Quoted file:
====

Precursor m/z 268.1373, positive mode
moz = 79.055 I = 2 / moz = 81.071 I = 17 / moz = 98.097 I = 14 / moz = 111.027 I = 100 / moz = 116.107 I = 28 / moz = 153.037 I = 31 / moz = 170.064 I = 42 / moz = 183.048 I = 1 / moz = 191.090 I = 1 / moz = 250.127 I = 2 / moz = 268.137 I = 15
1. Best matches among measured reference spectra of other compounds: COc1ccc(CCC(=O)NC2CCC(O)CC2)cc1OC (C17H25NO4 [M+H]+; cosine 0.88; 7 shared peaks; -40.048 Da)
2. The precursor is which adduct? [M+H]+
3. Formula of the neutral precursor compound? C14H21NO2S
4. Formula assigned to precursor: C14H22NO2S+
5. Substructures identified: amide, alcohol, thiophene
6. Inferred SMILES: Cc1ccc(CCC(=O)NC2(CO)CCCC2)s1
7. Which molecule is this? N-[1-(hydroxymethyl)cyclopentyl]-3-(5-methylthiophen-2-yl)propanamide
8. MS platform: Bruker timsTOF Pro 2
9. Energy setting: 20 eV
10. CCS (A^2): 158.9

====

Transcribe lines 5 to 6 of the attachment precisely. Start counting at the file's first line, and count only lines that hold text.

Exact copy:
3. Formula of the neutral precursor compound? C14H21NO2S
4. Formula assigned to precursor: C14H22NO2S+